Journal Article Ulinastatin did not reduce mortality in elderly multiple organ failure patients: a retrospective observational study in a single center ICU

Uchida, Masatoshi  ,  Abe, Toshikazu  ,  Ono, Kazuyuki  ,  Tamiya, Nanako

5 ( 1 )  , pp.90 - 97 , 2018-01 , Wiley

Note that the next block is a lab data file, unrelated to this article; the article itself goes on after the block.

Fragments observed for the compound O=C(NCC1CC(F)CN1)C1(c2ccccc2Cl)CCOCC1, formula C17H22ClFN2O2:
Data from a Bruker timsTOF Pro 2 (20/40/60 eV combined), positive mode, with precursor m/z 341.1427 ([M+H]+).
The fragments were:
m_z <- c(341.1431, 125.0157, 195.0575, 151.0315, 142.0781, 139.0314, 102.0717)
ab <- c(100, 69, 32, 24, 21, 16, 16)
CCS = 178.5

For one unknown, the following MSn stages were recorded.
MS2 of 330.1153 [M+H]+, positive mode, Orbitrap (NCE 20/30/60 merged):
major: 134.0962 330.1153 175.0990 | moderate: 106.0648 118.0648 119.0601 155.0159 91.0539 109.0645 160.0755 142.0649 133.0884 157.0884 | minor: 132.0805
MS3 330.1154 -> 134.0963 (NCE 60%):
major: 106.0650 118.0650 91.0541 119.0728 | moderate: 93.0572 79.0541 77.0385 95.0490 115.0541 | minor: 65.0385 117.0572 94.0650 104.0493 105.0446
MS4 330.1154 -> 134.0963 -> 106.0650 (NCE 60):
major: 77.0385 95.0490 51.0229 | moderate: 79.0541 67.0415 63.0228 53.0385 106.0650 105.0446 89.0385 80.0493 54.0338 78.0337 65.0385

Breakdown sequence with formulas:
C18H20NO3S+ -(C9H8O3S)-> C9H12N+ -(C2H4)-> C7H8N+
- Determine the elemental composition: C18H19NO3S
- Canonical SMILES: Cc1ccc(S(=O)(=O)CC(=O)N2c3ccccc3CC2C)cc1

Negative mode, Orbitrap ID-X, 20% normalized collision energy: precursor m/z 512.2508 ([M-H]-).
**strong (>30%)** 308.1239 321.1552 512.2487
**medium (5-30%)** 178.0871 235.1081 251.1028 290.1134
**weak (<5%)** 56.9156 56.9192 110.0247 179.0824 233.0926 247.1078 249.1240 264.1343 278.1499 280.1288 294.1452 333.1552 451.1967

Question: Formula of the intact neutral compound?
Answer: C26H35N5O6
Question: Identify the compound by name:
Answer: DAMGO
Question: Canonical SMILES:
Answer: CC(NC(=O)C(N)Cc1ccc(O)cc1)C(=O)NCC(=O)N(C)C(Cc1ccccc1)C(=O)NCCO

AimOur aim was to evaluate the effect of ulinastatin on 28‐day mortality in patients who developed multiple organ failure (MOF) related to their acute illness and were admitted to the intensive care unit (ICU).MethodsWe carried out a retrospective observational study of MOF patients in a general ICU of a tertiary care hospital in Japan from January 2009 to December 2012. The primary outcome was 28‐day all‐cause mortality. Secondary outcomes were ventilator‐free days, ICU‐free days, and vasopressor‐free days at day 28. We investigated the association between ulinastatin treatment and outcomes using multivariable regression analysis.ResultsA total of 212 MOF patients were included, 79 (37%) of whom received ulinastatin. The median age was 70 years (interquartile range, 60–77) and median APACHE II score was 25 (interquartile range, 19–29). Overall 28‐day mortality was 20%. There were no significant differences between the ulinastatin group and the control group in age, gender, or APACHE II score. The ulinastatin group had higher prevalence of sepsis (44% versus 22%, P = 0.001). Multivariable logistic regression analysis showed that ulinastatin was not associated with 28‐day mortality (odds ratio = 1.22; 95% confidence interval, 0.54–2.79). Moreover, ulinastatin did not reduce the mortality in patients with sepsis (odds ratio = 1.92; 95% confidence interval, 0.52–7.13). However, ICU‐free days and ventilator‐free days was significantly fewer in the ulinastatin group than control group.ConclusionsIn this retrospective observational study, ulinastatin was not associated with mortality in elderly patients with established MOF, although it might be related to patient's utility.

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